On photographing the retina of the living human eye.

Jackman, William Thomas ;
Webster, J. D.

Journal : The Philadelphia Photographer ; vol. xxiii, no. 275.

New York : Edward L. Wilson, June 5, 1886.

Description : 340-341 p. ; ill.: 2 phots., in-text engrs. ; 24 cm.

Photographs : two in-text phototypes (Meisenbach process) of the fundus.

Photographers : authors, Jackman & Webster.

Subject : Retina — Fundus photography.

Notes :

After considerable practice, and numerous experiments, we have at last succeeded in obtaining a very fair photograph of the blind spot and a few of the larger bloodvessels of the living human retina. — Jackman & Webster, p. 340. »»:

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Jackman & Webster  Jackman & Webster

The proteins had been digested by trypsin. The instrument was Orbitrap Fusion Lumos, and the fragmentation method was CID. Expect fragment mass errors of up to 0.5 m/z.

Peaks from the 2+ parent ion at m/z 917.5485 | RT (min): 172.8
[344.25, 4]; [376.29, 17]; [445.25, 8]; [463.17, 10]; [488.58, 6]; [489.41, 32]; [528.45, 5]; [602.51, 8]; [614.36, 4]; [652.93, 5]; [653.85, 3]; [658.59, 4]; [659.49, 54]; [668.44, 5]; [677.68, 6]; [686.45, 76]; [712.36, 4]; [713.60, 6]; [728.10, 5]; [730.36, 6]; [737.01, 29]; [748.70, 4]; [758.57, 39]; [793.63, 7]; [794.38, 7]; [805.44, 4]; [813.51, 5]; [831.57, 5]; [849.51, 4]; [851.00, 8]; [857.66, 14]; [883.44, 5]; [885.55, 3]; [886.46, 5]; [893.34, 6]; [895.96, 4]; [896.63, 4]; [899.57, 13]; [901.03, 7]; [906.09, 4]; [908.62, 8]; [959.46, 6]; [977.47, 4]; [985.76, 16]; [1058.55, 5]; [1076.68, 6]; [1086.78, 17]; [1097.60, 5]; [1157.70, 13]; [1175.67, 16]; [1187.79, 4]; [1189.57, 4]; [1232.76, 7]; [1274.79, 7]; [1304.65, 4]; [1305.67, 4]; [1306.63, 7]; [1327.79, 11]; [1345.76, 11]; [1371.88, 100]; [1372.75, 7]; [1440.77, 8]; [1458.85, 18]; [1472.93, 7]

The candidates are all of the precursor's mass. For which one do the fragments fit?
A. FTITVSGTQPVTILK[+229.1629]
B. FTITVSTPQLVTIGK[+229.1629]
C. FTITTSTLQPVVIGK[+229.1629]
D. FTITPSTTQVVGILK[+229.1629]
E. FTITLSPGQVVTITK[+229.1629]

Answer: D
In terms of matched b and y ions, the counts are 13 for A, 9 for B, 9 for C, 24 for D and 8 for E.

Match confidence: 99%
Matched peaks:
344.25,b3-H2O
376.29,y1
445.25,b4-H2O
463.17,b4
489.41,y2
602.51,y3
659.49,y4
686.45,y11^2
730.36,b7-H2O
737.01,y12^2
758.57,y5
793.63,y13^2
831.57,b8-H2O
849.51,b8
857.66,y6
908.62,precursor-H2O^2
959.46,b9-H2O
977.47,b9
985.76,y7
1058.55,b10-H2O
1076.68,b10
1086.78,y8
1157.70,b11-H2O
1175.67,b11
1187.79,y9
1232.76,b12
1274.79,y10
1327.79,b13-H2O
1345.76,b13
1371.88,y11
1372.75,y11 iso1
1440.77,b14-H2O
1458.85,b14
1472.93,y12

Jackman and Webster were first to publish photographs of the living human retina, a significant achievement in the history of medical photography. Although some historians try to credit this technical breakthrough to Lucien Howe, Professor of Ophthalmology at the University of Buffalo, and his technical assistant Elmer Starr, their work was published one year later and was illustrated only by drawings. Earlier attempts at photographing the fundus—by adapting a version of the Helmholtz ophthalmoscopic mirror to a camera—were made by a number of scientists, notably, Richard Liebreich (1858), Henry Noyes (1862), A. M. Rosebrugh (1865), Henri Dor (1884), Guiseppe Albertotti (1884); and less notably by B. J. Jeffries (1869), O. F. Wadsworth (1880), Gustav Panel (1887), Charles A. Oliver & Wharton Sinkler (unpublished), and others. These pioneers were constrained by many technical problems, especially by the long exposure time of the emulsions that were available to them. Photographing within the red spectrum of retinal tissue was another intractable problem, as well as distortions and glare from the corneal reflex, involuntary eye movement, and fear of damaging the retina by a blistering focal light source. Jackman and Webster found success with a Westminster ophthalmoscope manufactured by Picard and Curry, and an Argand gas-burner used to illuminate the interior of the eye. Extra sensitive emulsion plates were supplied by Samuel Fry & Co. and reduced exposure time to 2-1/2 minutes, yet with all these technical advances, their procedure still yielded only dim and unremarkable images. The images were degraded further by the cheap Meisenbach process that was used to reproduce the photographs for the journal. Even so, their paper reinvigorated the search for a way to precisely photograph, in vivo, the diseases of the fundus.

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